For non-Orthodox Jews, communal prayer in the synagogue on Shabbat is seen as an optional activity that a relatively small percentage of liberal Jews take advantage of on a regular basis. A recent study found that in Reform congregations 17 people out of 100 families who are members attend on any given Shabbat and that this number increases only slightly for Conservative congregations to 24 people out of 100 member families. At the congregation where I serve, we have a vibrant Friday night service and two different Saturday morning options in which about 10% of the congregation are “regulars.” (Regulars are those I would define as attending at least twice a month.) On any given week, there are many others who attend; some who participate occasionally and others who come for a specific event like the observance of a yahrtzeit (the anniversary of a death of a loved one), a guest speaker, or another life-cycle event (bar and bat mitzvah services attract the highest number of non-regulars).
Smaller congregations and congregations that are primarily prayer communities (as opposed to “full-service” communities that have learning programs for children and other activities) tend to have a higher percentage of regular Shabbat worshippers. Of course, there are the exceptions to the rule—every few years we hear about the “hot” new prayer service in some city that everyone of a particular demographic (usually 20s-30s) wants to attend—but even highly successful and vibrant synagogues rarely exceed the statistics quoted above.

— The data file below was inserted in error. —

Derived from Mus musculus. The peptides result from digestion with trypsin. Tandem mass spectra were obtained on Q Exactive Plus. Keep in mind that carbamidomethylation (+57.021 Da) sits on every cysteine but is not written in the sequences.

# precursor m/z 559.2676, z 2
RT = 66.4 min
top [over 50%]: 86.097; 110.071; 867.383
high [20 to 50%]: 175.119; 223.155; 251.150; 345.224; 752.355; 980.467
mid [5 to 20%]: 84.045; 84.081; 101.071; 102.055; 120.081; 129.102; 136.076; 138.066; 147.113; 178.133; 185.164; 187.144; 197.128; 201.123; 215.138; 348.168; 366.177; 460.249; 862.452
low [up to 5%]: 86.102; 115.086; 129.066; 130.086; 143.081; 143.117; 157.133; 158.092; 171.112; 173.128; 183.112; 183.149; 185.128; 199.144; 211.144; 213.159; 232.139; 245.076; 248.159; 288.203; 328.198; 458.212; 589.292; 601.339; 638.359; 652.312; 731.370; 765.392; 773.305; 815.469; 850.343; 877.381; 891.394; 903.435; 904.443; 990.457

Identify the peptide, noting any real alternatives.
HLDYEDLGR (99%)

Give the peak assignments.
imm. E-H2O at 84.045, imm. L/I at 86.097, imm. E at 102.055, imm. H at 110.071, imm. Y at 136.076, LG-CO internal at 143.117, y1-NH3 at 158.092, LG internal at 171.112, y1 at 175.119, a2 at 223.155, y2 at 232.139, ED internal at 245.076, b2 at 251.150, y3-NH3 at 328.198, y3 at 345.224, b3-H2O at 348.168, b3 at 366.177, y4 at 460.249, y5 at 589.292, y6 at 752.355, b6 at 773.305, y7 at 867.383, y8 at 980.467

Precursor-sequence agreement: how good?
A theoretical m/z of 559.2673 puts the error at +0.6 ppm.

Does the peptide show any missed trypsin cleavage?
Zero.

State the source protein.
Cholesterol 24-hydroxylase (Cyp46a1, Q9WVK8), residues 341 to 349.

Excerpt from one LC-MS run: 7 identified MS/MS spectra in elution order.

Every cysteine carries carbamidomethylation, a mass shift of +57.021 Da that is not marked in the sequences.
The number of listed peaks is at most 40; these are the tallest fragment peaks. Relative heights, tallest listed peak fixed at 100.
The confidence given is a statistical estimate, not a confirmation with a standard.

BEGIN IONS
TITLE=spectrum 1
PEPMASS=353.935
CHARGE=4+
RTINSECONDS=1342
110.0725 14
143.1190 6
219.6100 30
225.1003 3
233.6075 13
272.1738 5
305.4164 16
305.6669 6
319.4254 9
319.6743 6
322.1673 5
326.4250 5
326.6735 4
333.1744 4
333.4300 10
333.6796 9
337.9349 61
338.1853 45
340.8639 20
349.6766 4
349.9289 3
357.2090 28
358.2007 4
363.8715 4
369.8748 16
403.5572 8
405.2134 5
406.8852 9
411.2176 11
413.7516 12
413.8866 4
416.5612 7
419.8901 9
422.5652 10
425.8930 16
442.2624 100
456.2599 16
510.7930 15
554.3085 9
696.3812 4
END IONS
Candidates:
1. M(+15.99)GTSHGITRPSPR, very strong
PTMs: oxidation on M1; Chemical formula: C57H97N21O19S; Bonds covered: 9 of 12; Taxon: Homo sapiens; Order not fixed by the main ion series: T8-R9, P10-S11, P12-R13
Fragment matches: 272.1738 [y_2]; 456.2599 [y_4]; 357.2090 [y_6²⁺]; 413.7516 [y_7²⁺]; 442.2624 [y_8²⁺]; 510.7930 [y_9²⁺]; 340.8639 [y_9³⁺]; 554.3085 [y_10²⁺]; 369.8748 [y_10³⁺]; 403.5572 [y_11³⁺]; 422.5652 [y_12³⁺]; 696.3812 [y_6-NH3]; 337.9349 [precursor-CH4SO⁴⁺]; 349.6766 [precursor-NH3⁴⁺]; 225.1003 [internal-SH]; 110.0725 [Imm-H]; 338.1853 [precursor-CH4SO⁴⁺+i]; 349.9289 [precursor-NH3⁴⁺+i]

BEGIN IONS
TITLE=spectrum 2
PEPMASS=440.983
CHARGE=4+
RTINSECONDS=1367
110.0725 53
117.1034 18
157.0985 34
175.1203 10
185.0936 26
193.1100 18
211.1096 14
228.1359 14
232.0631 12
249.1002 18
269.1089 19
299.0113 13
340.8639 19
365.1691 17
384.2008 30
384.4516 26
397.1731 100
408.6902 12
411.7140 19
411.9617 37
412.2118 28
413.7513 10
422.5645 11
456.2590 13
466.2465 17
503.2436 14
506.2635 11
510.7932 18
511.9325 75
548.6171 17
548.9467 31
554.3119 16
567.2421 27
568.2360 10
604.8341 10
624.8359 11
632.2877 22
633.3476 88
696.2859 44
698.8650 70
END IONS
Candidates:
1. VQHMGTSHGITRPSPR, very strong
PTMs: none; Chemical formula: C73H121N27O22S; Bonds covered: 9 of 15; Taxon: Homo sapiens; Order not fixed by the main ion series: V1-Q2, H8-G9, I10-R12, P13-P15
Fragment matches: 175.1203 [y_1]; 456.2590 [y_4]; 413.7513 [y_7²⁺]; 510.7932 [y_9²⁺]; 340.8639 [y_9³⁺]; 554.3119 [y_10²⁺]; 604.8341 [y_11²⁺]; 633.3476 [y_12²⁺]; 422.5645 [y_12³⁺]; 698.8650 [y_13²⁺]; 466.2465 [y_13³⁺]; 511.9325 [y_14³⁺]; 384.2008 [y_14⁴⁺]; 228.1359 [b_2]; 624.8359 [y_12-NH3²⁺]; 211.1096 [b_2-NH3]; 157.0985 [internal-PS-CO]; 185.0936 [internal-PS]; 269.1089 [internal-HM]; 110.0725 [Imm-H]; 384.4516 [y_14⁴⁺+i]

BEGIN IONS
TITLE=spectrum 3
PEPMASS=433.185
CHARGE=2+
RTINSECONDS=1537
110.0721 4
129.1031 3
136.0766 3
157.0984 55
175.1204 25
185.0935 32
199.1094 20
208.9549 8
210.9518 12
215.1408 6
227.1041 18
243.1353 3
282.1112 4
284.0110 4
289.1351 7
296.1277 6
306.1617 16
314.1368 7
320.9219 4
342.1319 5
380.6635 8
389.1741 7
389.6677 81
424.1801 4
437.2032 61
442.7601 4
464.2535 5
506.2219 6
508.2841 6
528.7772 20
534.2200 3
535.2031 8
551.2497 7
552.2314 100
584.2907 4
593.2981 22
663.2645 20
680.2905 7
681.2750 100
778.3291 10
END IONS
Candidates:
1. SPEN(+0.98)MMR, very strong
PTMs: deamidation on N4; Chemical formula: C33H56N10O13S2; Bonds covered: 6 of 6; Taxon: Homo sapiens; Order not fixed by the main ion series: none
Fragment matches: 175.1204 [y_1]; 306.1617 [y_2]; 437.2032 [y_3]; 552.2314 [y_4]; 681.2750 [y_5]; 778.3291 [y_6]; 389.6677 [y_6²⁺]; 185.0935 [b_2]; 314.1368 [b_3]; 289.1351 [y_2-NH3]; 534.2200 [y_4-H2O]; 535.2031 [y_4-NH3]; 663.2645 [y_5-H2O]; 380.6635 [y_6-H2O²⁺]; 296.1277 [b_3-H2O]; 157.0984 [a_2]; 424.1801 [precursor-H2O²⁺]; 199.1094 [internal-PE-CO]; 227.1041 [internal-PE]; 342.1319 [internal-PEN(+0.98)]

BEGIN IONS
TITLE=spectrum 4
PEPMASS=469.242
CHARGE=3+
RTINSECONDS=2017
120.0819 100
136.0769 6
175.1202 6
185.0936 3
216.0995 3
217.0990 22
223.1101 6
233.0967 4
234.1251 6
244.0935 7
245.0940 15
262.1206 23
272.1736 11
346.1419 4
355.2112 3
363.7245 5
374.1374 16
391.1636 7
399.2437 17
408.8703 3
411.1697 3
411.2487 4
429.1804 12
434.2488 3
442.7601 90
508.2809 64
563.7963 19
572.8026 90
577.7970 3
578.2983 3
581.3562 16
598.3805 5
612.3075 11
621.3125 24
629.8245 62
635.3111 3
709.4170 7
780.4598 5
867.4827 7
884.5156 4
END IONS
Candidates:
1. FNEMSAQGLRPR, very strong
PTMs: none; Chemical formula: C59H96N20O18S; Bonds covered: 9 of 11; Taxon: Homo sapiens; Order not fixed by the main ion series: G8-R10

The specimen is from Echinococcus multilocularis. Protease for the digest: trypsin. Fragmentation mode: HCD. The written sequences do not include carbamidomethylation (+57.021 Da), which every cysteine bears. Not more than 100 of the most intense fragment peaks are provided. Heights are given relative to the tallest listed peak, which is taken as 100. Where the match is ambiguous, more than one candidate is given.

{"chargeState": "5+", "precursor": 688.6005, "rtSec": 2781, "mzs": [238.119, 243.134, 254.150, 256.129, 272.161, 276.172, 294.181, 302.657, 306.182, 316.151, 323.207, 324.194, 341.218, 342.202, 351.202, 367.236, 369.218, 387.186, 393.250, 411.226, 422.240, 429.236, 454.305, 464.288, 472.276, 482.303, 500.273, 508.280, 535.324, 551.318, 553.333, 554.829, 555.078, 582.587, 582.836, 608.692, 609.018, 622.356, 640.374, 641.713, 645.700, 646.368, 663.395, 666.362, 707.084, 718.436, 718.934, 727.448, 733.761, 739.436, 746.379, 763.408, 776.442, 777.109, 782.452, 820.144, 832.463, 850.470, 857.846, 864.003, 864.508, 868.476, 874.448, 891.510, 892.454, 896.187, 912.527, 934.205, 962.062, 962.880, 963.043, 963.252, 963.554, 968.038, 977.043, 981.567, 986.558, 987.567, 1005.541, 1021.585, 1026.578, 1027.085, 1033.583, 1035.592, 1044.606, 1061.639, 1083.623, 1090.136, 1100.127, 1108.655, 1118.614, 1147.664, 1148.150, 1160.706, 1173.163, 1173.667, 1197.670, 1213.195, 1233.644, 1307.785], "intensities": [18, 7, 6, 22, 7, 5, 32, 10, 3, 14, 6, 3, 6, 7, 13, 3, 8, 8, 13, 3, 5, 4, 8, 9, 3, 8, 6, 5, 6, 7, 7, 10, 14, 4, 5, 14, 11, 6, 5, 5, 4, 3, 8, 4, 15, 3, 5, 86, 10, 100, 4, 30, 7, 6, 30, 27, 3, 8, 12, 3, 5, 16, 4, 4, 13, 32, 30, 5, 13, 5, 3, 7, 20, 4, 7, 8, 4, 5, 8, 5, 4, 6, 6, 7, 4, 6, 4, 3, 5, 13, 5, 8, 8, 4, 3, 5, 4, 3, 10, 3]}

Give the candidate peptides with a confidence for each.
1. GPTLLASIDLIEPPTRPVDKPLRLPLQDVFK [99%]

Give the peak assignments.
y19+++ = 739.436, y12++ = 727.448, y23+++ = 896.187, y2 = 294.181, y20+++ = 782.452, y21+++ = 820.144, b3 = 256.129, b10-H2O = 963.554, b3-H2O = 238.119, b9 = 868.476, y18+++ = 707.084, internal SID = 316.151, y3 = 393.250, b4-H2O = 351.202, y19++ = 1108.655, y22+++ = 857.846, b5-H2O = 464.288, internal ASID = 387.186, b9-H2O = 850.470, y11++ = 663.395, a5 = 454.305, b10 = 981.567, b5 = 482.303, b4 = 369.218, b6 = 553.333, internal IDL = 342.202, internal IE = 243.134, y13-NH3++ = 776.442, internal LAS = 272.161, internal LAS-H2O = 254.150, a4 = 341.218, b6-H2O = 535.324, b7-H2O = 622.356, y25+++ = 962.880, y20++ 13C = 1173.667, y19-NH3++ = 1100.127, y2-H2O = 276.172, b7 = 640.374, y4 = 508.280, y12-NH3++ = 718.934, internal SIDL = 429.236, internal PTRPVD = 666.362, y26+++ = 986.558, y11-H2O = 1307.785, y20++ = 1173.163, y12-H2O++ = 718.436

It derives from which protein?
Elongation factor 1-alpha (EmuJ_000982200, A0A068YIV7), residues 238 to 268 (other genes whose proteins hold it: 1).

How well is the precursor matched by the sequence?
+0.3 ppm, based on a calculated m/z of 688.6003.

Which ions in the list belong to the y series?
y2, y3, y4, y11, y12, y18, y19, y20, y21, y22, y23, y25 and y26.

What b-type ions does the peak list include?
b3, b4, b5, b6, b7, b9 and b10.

In Jewish circles we often refer to them as “lox and bagel” Jews; Jews who like Jewish foods and humor and who pepper their speech with Yiddish words.
Why is that? Every study of the Jewish community finds that many people who consider themselves Jewish also think of themselves as atheists. This is because there are many Jews who identify with Jewish culture but not the religion. In Jewish circles we often refer to them as “lox and bagel” Jews; Jews who like Jewish foods and humor and who pepper their speech with Yiddish words. There are also some Jews for whom supporting the State of Israel is the center of their Jewish life. Jews who fall into these categories rarely show up at synagogue except for a bar or bat mitzvah service or maybe the High Holy Days.
There are also Jews who are active members of congregations but hardly ever attend worship. Religious education is a primary motivation for this group. No matter how distanced one may have become from Judaism, having one’s child become bar or bat mitzvah is a huge pull for families to become part of a synagogue. There’s an old joke that the fastest way to get rid of a mice problem in a synagogue is to bar or bat mitzvah all of the mice and then they’ll scram fast! Congregations bemoan the loss of families once the youngest child in a family has completed this rite of passage.
Additionally, the reason that few liberal Jews attend worship is because Jews don’t focus on prayer as the center of our religious life. Pirke Avot (Sayings of the Sages), a collection of rabbinic aphorisms from the 1st century, teaches that prayer, learning Torah, and doing acts of loving kindness are three equal legs that support our Jewish life. Many actively engaged liberal Jews will often spend more time in study and doing good works than in prayer.